US Credibility and the Afghanistan Withdrawal
Whatever one may think of the US withdrawal from Afghanistan, a decision that President Biden shared with his predecessor Donald Trump, most observers on the two sides of the Atlantic seem to agree that both the planning and the execution phases of the withdrawal were botched.
Europeans in particular, including the ever-faithful US allies in the UK, complain about not having been adequately consulted or involved in the decision and execution of the withdrawal. Whatever the merits of this debate, it has inevitably led to fundamental questions about US foreign policy and its future trajectories. After four years of Trump, many in Europe are legitimately concerned. Old and by now familiar academic debates about Washington’s priorities, credibility and handling of global affairs have resurfaced as a result.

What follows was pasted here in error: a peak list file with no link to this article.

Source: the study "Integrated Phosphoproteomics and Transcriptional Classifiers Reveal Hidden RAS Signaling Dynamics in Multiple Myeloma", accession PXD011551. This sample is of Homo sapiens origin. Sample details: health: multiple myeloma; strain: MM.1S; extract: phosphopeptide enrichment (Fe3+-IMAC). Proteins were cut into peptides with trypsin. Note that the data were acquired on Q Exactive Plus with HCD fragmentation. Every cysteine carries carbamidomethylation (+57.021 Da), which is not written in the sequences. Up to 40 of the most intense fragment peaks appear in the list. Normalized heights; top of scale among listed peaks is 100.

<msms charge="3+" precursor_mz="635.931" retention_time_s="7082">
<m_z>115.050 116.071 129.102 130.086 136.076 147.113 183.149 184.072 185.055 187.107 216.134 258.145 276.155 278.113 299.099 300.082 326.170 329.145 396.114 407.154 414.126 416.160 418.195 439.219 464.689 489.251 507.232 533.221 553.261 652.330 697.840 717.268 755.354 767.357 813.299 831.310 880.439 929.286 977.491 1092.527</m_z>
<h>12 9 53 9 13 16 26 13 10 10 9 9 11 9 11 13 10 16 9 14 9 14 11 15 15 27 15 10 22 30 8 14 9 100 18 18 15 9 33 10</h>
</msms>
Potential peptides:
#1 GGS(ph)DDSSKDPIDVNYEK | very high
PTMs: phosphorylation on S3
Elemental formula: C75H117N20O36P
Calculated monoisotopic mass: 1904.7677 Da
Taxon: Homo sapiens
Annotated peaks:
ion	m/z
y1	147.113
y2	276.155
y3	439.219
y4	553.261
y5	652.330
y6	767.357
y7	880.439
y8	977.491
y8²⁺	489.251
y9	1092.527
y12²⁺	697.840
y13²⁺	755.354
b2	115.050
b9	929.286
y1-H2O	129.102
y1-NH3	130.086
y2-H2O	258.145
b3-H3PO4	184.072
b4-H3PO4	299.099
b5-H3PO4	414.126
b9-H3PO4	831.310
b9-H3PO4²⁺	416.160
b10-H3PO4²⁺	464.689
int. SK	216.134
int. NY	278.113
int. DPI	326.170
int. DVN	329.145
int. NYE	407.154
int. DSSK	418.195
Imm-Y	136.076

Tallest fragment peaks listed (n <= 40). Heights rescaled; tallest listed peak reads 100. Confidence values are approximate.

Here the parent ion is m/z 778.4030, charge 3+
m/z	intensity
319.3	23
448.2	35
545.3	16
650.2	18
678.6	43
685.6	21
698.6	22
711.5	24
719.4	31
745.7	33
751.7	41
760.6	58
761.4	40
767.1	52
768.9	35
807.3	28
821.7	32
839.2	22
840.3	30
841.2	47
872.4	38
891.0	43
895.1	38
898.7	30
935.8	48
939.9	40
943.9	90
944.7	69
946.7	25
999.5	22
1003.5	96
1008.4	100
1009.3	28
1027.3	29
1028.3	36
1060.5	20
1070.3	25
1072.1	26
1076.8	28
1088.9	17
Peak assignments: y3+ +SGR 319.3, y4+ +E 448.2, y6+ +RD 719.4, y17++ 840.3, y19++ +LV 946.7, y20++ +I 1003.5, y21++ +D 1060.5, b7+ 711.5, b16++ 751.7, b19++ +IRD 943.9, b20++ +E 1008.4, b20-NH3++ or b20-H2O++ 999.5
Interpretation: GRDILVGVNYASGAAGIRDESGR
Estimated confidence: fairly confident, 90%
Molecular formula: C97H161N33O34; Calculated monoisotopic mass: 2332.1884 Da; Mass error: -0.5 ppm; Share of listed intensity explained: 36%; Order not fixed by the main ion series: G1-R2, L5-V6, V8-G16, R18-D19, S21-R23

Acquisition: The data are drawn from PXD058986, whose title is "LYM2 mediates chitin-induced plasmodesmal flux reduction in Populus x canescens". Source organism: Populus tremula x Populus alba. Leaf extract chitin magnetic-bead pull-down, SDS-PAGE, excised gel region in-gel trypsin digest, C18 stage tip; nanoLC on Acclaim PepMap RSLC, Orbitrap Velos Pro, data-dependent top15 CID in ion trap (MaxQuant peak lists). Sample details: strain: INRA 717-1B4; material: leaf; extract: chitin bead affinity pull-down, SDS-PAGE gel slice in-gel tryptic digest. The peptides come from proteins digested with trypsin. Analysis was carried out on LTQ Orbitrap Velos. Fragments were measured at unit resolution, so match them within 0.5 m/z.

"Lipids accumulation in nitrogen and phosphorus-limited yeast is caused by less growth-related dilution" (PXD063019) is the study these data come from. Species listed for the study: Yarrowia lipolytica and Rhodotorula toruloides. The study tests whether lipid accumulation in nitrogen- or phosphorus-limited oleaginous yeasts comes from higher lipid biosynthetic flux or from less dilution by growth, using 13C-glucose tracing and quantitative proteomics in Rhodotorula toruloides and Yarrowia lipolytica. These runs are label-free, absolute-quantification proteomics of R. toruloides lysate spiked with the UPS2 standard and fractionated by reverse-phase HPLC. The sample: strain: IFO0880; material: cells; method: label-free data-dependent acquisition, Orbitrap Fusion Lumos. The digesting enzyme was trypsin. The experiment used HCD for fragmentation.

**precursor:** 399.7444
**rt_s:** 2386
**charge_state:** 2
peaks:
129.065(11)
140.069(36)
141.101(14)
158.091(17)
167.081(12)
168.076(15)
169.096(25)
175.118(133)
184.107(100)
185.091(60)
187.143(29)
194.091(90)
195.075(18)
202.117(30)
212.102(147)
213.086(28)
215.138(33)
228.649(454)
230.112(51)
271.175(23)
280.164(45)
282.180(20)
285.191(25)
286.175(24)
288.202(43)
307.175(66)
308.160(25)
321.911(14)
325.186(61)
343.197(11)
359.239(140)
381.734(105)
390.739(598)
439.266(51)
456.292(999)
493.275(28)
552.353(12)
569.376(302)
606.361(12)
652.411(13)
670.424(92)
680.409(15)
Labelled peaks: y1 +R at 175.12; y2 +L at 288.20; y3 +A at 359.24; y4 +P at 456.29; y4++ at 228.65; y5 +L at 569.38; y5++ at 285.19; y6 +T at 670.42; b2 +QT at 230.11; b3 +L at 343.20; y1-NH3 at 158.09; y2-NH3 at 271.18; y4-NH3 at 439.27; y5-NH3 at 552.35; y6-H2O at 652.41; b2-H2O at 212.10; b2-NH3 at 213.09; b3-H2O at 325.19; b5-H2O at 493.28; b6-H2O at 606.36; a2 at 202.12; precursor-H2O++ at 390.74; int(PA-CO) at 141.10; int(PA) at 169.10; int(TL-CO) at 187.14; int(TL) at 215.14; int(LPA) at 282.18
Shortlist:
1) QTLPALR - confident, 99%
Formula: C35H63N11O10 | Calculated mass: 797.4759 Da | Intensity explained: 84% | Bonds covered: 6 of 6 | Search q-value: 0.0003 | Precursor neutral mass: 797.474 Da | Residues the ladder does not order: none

The underlining question is: to what foreign policy tribe does Biden belong? Is he an optimist or a pessimist? A realist or an idealist? A liberal internationalist or a nationalist? Is he a Wilson or a Roosevelt and if the answer leans towards latter, which of the two Roosevelts’ are we referring to?
Unfortunately, such questions and comparisons will not take us very far. Conceptualisation can be useful to simplify complex issues; however, in the real-world, politicians and diplomats are seldom driven by concepts or ideology. What matters are the concrete problems they are confronted with and the available options they chose to pursue.